AMM: Did any particular art movements or artists influence your work? What are your sources of inspiration?
ML: Georgia O’Keeffe, Hilma af Klint, Henri Rousseau, Henri Matisse, Meret Oppenheim just to name a few artists I admire. My biggest inspiration is probably nature itself. I love to visit gardens, greenhouses and aquariums. The storage of my phone is always packed because I take so many photos there.
AMM: Over the years your compositions have developed a more fluid, softer and gentle appearance. What influenced this change?
ML: Actually, I’m not quite sure. What I know is that my work grows and changes with me. I’m turning 30 this year and have the feeling that many questions in my life are slowly clearing up. The last 5 years have been marked by many changes and accordingly my work has changed a lot.
AMM: You have previously intimated that the ideas for your work are influenced by a desire to escape the obligations and constraints of today’s society. How do your physical surroundings influence your process of work? How would you describe your ideal place of escape?
ML: The place where I work plays an important role for me. To be able to concentrate I need a relatively quiet place and time for myself alone. Nevertheless I appreciate the possibility to exchange with other artists without leaving the studio house. In this respect I am very satisfied with my current studio-situation. In the long run I would like to have a studio in the midst of nature. A place where you can live and work, but which also has a good connection to the city. As I draw most of my inspiration from nature itself, this would probably be my ideal refuge.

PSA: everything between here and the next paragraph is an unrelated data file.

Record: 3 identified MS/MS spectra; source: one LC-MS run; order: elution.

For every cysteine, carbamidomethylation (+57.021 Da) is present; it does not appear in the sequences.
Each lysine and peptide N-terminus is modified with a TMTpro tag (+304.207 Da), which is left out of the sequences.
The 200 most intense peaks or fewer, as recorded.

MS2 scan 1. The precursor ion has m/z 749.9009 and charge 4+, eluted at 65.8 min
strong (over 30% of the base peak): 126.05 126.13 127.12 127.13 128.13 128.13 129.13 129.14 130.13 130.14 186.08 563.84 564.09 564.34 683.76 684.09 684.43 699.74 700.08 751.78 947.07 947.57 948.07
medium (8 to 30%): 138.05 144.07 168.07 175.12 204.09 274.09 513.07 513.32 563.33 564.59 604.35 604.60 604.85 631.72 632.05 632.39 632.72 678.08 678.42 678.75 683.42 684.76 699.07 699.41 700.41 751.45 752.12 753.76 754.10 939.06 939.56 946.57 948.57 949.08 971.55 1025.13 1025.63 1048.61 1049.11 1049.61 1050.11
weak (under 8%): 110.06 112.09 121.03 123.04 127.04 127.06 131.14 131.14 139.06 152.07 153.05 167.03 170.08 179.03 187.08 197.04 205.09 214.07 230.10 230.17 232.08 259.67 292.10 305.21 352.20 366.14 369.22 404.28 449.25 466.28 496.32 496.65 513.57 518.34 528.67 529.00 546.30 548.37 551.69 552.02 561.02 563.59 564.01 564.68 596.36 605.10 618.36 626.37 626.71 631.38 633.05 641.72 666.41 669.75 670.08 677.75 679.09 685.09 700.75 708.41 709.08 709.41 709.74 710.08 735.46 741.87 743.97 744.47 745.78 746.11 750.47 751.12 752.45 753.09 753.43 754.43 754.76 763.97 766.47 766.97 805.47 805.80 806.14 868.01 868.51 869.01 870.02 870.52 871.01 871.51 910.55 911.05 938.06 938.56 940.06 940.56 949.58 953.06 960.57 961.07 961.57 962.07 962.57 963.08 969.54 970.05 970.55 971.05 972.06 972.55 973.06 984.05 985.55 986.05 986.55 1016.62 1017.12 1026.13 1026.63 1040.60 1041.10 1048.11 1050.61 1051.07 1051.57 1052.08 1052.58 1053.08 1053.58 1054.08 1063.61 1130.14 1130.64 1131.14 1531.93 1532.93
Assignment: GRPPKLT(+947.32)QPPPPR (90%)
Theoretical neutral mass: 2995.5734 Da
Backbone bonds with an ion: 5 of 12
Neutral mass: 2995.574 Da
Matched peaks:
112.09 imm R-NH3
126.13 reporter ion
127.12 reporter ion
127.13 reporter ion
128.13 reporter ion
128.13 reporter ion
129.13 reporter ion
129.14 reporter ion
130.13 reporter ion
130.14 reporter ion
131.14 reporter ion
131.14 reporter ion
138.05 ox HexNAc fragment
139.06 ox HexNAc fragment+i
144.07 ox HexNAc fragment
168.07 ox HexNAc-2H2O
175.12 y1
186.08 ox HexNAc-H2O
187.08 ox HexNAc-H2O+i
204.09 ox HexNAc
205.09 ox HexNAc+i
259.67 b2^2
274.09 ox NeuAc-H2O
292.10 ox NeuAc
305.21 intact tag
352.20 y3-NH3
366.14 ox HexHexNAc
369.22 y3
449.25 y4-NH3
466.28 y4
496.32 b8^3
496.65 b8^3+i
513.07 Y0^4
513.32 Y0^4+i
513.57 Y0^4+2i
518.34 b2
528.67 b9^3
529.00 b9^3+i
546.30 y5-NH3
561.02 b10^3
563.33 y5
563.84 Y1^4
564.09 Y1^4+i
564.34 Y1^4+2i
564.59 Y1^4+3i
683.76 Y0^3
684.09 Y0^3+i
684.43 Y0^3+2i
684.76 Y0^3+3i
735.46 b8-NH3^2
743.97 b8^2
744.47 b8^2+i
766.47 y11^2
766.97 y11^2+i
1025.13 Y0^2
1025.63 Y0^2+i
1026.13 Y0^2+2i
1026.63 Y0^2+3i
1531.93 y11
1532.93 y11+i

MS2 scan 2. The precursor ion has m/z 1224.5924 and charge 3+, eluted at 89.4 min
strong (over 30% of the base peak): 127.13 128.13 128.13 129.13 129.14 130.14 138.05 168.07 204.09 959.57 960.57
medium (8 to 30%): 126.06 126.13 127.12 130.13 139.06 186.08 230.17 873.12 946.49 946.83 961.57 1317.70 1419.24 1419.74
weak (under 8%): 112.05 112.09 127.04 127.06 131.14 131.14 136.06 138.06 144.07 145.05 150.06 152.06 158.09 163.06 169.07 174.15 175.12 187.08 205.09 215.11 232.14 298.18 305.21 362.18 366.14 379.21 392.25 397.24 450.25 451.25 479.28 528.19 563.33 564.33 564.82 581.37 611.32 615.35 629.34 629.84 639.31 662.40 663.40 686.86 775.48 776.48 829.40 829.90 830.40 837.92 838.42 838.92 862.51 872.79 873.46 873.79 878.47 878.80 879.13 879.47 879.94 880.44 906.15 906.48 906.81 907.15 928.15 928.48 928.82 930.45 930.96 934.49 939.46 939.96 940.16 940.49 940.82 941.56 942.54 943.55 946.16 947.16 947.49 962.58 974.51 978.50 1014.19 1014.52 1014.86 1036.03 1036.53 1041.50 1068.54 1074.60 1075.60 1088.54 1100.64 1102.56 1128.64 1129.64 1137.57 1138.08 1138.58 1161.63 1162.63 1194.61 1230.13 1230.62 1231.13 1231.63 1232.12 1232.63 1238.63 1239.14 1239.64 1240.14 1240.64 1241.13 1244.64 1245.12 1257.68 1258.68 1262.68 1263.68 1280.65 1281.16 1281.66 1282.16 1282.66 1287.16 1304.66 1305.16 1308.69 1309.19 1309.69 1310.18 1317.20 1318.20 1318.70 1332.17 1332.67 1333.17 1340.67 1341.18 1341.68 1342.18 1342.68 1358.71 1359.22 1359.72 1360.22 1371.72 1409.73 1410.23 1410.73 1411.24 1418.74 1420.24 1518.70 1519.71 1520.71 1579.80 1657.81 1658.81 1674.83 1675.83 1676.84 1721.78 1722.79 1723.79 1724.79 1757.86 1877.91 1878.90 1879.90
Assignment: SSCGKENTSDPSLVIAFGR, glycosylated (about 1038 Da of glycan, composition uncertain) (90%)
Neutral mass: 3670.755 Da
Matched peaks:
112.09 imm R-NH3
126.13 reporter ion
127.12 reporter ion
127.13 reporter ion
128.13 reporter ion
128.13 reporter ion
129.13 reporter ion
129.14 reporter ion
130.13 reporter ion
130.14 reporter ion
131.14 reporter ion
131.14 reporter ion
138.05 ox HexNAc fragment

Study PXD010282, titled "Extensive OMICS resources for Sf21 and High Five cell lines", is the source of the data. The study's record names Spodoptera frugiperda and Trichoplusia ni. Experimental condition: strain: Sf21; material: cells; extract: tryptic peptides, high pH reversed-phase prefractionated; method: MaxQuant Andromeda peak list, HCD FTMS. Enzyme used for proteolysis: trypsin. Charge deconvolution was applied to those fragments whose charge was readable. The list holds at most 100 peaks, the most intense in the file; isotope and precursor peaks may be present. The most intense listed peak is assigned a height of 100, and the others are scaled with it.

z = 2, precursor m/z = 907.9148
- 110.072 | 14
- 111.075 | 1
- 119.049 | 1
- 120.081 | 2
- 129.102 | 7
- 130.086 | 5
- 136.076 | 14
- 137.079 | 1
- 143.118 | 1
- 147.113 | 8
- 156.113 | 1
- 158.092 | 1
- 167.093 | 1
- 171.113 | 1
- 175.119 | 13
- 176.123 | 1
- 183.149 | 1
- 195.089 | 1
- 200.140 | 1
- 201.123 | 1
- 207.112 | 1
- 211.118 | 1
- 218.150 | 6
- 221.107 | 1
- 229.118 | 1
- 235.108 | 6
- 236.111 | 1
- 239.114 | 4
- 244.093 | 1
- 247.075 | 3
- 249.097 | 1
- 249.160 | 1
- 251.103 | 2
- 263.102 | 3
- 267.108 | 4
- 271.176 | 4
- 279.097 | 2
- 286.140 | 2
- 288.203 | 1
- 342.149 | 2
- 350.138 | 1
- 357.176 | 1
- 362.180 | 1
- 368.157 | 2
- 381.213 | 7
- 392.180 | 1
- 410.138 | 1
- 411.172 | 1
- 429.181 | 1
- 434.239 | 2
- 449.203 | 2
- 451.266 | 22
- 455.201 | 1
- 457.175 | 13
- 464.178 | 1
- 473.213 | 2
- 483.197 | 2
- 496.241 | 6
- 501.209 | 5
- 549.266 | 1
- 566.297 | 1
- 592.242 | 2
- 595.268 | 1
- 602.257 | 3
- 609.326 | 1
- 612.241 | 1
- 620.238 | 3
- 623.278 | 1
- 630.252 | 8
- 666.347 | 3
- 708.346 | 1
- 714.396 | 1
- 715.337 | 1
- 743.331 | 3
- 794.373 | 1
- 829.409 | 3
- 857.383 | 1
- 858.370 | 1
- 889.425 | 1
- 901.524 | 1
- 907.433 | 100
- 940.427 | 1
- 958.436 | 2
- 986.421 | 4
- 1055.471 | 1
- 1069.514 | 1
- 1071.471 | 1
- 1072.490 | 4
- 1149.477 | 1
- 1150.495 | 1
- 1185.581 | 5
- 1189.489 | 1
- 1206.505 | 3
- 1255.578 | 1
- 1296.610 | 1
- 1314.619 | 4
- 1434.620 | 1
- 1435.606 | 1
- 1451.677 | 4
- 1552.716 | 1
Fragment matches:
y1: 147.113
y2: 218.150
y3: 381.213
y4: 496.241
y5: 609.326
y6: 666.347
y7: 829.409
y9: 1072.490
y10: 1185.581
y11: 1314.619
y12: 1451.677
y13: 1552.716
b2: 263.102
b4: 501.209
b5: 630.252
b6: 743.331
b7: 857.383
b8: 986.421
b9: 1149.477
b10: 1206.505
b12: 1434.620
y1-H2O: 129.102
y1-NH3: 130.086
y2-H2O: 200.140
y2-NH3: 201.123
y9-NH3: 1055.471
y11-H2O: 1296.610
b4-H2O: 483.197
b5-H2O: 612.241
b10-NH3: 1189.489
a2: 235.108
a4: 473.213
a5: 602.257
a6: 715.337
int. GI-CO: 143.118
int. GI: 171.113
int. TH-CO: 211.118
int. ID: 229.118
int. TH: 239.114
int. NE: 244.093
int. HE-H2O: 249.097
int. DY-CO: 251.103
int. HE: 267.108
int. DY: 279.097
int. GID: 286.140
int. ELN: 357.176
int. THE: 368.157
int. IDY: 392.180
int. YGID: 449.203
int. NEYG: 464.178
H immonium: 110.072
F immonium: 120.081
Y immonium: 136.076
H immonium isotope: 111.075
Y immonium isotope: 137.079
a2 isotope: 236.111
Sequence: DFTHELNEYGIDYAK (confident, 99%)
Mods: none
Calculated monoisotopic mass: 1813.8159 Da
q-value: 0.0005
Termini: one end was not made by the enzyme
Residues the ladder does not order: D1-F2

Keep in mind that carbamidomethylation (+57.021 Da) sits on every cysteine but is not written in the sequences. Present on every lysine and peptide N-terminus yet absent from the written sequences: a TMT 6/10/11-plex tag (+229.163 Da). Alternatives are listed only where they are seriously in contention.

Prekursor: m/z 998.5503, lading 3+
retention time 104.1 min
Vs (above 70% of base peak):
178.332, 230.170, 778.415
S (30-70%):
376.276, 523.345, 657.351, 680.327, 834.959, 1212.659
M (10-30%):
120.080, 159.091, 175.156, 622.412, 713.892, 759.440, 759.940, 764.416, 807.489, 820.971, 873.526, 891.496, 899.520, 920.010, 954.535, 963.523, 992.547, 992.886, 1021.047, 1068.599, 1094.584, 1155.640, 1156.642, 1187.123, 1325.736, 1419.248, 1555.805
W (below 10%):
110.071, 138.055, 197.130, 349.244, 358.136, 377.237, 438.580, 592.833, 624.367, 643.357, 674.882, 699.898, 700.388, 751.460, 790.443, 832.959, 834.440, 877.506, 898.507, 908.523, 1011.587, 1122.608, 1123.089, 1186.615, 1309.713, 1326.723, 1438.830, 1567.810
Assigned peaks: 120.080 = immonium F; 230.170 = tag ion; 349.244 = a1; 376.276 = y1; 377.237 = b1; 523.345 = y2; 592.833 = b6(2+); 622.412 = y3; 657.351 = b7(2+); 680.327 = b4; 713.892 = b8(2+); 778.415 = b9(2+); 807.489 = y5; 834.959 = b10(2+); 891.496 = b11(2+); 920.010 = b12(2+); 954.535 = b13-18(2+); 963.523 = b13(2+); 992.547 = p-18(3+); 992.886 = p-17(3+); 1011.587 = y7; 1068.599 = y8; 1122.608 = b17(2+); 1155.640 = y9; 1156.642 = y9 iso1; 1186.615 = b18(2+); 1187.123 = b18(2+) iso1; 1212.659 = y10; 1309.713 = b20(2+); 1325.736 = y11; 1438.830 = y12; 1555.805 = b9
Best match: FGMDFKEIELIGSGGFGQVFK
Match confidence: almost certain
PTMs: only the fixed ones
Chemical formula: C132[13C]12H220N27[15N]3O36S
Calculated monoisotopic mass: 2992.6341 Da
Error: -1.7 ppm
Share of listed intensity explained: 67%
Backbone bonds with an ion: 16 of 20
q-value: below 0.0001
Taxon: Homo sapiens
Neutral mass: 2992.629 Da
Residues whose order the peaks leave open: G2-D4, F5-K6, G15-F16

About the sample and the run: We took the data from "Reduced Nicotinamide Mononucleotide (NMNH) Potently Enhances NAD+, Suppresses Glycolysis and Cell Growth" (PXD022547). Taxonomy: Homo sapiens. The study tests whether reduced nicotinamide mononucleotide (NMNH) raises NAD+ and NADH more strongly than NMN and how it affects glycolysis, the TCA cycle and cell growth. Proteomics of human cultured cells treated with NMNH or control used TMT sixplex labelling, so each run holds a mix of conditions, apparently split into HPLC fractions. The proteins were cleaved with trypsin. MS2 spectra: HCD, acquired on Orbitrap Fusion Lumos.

AMM: What does a typical day in your studio look like?
ML: I usually arrive at my studio in the morning, have a coffee and water my plants. After that I start painting, drawing or cutting. At lunchtime I meet up with artist friends from the same studio-building. We often cook together or go out for dinner. Afterwards I usually work until the evening. I really enjoy the regularity of this routine.
AMM: What do you value most as an artist?
ML: The freedom to shape my days on my own, the opportunity to earn my living with something that really fulfills me and the huge variety in creating my work.
AMM: What do you do if you happen to find yourself at an artistic standstill?